S. Padmanabhan, J.
1. In this Crl. M.C. the question that arises for consideration is whether the inherent power of the Court could be allowed to be invoked for the purpose of making good what was lost by inaction in not preferring an appeal in time.
2. The firstpetitioner was complainant in a private complaint which involved misappropriation of a fishing boat alleged to have been entrusted to the first accused in that case who is the first respondent herein. During the pendency of the complaint an order under Section 451 of the Code was passed entrusting the boat or its parts to the present first petitioner along with a surety on execution of bond. The surety is the 2nd petitioner. Ultimately the complaint failed and it appears that there was some observation or finding that the matter involved is only of a civil dispute. Many proceedings followed. It came to the question of enforcing the bond. The Magistrate proceeded against both the petitioners and ordered enforcement of the bond Against that order, instead of preferring an appeal as provided under Section 449 of the Code, the petitioners thought of invoking the inherent jurisdiction of this Court and they filed a petition under Section 482. That was dismissed with an observation that an appeal is the remedy available. An appeal was filed and it was dismissed as out of time. Against that order a revision was filed before this Court and that was also dismissed. It was under such circumstances that the present petition was filed stating that it is an extreme hard case in which the inherent jurisdiction of the Court will have to be exercised in order to meet the ends of justice or to prevent the abuse of process of Court.
3. Section 482 of the Code is often being attempted to be used against the object and purpose for which it is intended. Those powers are intended to be exercised in cases of grave and clear injustice in order to give effect to orders, prevent abuse of process of courts or otherwise to secure the ends of justice. That power cannot be exercised when there is a remedy already available. For doubtful or trivial matters also inherent power cannot be invoked.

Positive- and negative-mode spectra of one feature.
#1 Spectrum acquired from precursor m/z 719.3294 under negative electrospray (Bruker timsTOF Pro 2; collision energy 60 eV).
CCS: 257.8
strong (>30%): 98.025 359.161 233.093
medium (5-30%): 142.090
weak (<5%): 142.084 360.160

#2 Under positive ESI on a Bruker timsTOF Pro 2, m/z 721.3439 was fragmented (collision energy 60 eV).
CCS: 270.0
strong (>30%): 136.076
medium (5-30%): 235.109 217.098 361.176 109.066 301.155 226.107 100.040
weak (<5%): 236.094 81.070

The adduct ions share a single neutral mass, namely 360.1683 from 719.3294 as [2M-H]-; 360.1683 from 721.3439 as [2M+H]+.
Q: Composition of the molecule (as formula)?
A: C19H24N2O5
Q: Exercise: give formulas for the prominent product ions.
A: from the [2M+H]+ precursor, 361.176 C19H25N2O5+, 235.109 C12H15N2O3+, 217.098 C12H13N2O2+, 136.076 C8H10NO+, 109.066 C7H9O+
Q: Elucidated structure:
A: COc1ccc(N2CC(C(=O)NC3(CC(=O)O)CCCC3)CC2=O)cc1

4. The impugned order is one under Section 446 of the Code and it is appealable under Section 449. Nothing prevented filing an appeal from that order dt. 31-5-1984. Instead the attempt in vain was to seek the inherent power. When only that attempt failed the normal remedy of appeal was resorted to. It was out of time and dismissed for the reason. That means there was no ground to condone the delay also. Dismissal of the revision against that order by this Court further concluded that point. After exhausting all available remedies under the specific provisions of the code the present attempt is to gain, what would not be achieved or what was rejected under the specific provisions, under the inherent powers. The inherent power is not intended for that purpose. Otherwise after getting defeated in all available remedies like appeal, revision, review etc. Section 482 could be tried as a last resort. If so there could be as many petitions under Section 482 as there are number of proceedings in all the courts taken together. Inherent power is not intended to help those who sleep over their rights. The argument that this is a hard case is also of no avail because hard cases cannot make bad law.
5. I do not think that the facts enumerated above involve any question of abuse of the process of Court. No question of securing ends of justice also arises. The petitioners slept over their rights in preferring an appeal. That laches cannot be allowed to be rectified by invoking the inherent jurisdiction of the Court.
Petition is, therefore, dismissed.